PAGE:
(A) When T3 was administered once daily in healthy, euthyroid participants, serum T3 levels rose to a transient supratherapeutic peak, about 2 to 3 hours after ingestion. After approximately 8 hours, serum T3 levels had decreased to half of the peak concentrations, and they returned to baseline between hours 36 and 46. (B) When PZL was administered once daily, serum T3 levels rose to a relatively lesser peak between hours 2 and 8. Serum T3 concentrations still exceeded half of the peak concentration by 24 hours and returned to baseline by 46 hours.
Created by Elizabeth A. McAninch MD.
In the PZL arm, serum T3 levels rose from baseline of approximately 110 ng/dl to a Cmax of approximately 220 ng/dl between 2 and 8 hours after the dose (Figure 1B). By 24 hours, serum T3 concentration still exceeded half of Cmax. Serum T3 levels returned to baseline by 46 hours.
In the placebo arm, serum T3 levels were relatively stable, ranging from approximately 100-115ng/dL. Serum TSH was similarly reduced in the L-T3 and PZL arms and decreased by approximately 40% at 9 hours and by approximately 70% by 24 hours, disrupting the circadian rhythmicity observed with the placebo.
No differences in heart rate, blood pressure, or sleep outcomes were seen between the three arms. There were no serious adverse events in any treatment arm. Mild adverse events were evenly distributed among arms and resolved without complications; none were definitely linked to L-T3 or PZL use.
In this Phase 1 clinical trial, euthyroid adults treated with PZL demonstrated a slower-release serum T3 profile illustrated by a lower T3 serum peak compared with participants treated with L-T3, and maintenance of serum T3 concentrations above those for placebo for a longer duration. These findings are consistent with delayed but continued intestinal absorption of PZL use, compared with L-T3.
In this small placebo-controlled study of PZL versus L-T3, there were no adverse reactions and adverse events were similar in all treatment arms. This is consistent with other recent studies that have not demonstrated harm with L-T3 use at doses that maintain a normal serum TSH (6,9,10). This will, of course, continue to be the source of further interest if PZL moves to the next phases of clinical trials, and I interpret these findings with cautious optimism.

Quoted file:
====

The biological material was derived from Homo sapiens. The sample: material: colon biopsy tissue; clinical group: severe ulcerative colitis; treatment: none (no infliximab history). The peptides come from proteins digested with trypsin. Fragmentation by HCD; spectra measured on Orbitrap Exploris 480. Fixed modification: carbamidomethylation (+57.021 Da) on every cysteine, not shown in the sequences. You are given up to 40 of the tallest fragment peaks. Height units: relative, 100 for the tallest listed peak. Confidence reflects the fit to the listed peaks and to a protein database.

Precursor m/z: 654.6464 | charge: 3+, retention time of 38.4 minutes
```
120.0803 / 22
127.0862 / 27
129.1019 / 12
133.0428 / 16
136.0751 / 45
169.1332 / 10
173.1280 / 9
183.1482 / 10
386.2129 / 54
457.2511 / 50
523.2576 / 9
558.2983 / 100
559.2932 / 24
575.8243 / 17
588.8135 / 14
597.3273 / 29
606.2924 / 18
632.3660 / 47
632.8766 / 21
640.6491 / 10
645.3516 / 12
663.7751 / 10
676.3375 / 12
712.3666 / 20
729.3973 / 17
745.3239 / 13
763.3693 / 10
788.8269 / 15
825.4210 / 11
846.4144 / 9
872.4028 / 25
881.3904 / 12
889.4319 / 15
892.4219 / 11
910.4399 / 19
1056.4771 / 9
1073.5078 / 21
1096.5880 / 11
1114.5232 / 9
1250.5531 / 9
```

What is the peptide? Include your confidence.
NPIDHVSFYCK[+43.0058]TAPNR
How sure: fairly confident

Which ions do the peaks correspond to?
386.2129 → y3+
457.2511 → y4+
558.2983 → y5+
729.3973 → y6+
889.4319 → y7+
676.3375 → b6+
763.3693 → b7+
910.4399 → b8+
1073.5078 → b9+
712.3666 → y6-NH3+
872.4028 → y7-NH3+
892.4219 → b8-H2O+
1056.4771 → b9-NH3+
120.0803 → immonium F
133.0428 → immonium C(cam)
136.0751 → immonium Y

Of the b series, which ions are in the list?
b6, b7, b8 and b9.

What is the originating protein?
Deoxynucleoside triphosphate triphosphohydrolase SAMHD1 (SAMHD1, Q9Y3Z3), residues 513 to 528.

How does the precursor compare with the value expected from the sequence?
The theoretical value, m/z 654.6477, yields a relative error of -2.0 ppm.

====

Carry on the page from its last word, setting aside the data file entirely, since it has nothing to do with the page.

That the NIH funded this study may provide further evidence, and hope for our patients, that there is better acknowledgment of residual symptomatology in a minority of persons with hypothyroidism and that none of the currently available treatment methods provide absolutely physiologic thyroid replacement. Hypothyroidism has high prevalence, and thus is a public health topic of great value deserving of improved solutions, in my opinion. PZL represents one new technological attempt to improve T3 pharmacokinetics (7,8).
My clinical practice is perhaps biased due to my documented research and clinical interest in the field because in the contemporary (internet) era, patients can easily access research, medical journalism, and peer support groups. Thus, it is not uncommon for me to encounter a hypothyroid patient with residual symptoms that may be attributed to hypothyroidism, despite treatment with L-T4 monotherapy that normalizes the serum TSH concentration. In the absence of contraindications, I often offer n-of-1 therapeutic trials with L-T4+L-T3 combination therapy, during which patients may either: (a) report a positive response, (b) report no symptomatic differences, or (c) feel worse, which typically is associated with palpitations, anxiety or bothersome bursts of energy followed by fatigue, depending on the timing of the L-T3 doses. I have not found a strong clinical predictor of which patient will have which response. The multiple-times-per-day dosing regimen is a downside to L-T3, as well as not being able to provide a definite outline of the risks of intermittent supratherapeutic serum T3 levels. It is unknown whether clinical trials, or n-of-1 therapeutic trials in our practices, performed with a slow-release formulation, such as PZL in the current study (8), will show superiority to L-T4 alone.